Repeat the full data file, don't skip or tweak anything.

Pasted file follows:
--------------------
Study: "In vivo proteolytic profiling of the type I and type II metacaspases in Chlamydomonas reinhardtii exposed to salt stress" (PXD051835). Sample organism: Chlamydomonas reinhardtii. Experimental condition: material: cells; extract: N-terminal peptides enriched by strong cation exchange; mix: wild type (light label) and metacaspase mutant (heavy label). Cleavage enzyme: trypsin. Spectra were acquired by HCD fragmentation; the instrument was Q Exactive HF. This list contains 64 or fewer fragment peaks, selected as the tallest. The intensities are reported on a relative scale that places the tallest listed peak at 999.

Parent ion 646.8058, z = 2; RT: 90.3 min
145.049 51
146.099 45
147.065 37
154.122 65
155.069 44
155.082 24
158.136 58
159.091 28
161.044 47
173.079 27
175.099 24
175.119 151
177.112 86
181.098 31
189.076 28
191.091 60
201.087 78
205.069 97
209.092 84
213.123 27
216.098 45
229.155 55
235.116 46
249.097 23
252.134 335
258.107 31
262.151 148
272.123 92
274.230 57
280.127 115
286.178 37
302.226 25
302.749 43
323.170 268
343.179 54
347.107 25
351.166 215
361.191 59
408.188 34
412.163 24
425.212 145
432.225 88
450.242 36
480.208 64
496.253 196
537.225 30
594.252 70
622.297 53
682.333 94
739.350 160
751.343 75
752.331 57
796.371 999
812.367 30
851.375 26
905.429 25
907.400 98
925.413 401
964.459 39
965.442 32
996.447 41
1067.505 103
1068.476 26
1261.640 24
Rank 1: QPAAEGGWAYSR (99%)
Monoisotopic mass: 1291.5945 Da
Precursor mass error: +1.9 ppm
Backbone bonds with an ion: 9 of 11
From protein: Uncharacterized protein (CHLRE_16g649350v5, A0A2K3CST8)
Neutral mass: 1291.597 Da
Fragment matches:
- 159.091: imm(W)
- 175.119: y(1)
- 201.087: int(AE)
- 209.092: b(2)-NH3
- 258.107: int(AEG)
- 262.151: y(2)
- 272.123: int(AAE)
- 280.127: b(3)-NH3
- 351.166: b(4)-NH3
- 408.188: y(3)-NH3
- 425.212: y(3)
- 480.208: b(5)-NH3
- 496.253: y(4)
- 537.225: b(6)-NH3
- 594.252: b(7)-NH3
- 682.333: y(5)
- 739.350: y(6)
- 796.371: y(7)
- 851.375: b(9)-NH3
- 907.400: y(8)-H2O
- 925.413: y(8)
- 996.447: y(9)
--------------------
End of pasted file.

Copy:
Study: "In vivo proteolytic profiling of the type I and type II metacaspases in Chlamydomonas reinhardtii exposed to salt stress" (PXD051835). Sample organism: Chlamydomonas reinhardtii. Experimental condition: material: cells; extract: N-terminal peptides enriched by strong cation exchange; mix: wild type (light label) and metacaspase mutant (heavy label). Cleavage enzyme: trypsin. Spectra were acquired by HCD fragmentation; the instrument was Q Exactive HF. This list contains 64 or fewer fragment peaks, selected as the tallest. The intensities are reported on a relative scale that places the tallest listed peak at 999.

Parent ion 646.8058, z = 2; RT: 90.3 min
145.049 51
146.099 45
147.065 37
154.122 65
155.069 44
155.082 24
158.136 58
159.091 28
161.044 47
173.079 27
175.099 24
175.119 151
177.112 86
181.098 31
189.076 28
191.091 60
201.087 78
205.069 97
209.092 84
213.123 27
216.098 45
229.155 55
235.116 46
249.097 23
252.134 335
258.107 31
262.151 148
272.123 92
274.230 57
280.127 115
286.178 37
302.226 25
302.749 43
323.170 268
343.179 54
347.107 25
351.166 215
361.191 59
408.188 34
412.163 24
425.212 145
432.225 88
450.242 36
480.208 64
496.253 196
537.225 30
594.252 70
622.297 53
682.333 94
739.350 160
751.343 75
752.331 57
796.371 999
812.367 30
851.375 26
905.429 25
907.400 98
925.413 401
964.459 39
965.442 32
996.447 41
1067.505 103
1068.476 26
1261.640 24
Rank 1: QPAAEGGWAYSR (99%)
Monoisotopic mass: 1291.5945 Da
Precursor mass error: +1.9 ppm
Backbone bonds with an ion: 9 of 11
From protein: Uncharacterized protein (CHLRE_16g649350v5, A0A2K3CST8)
Neutral mass: 1291.597 Da
Fragment matches:
- 159.091: imm(W)
- 175.119: y(1)
- 201.087: int(AE)
- 209.092: b(2)-NH3
- 258.107: int(AEG)
- 262.151: y(2)
- 272.123: int(AAE)
- 280.127: b(3)-NH3
- 351.166: b(4)-NH3
- 408.188: y(3)-NH3
- 425.212: y(3)
- 480.208: b(5)-NH3
- 496.253: y(4)
- 537.225: b(6)-NH3
- 594.252: b(7)-NH3
- 682.333: y(5)
- 739.350: y(6)
- 796.371: y(7)
- 851.375: b(9)-NH3
- 907.400: y(8)-H2O
- 925.413: y(8)
- 996.447: y(9)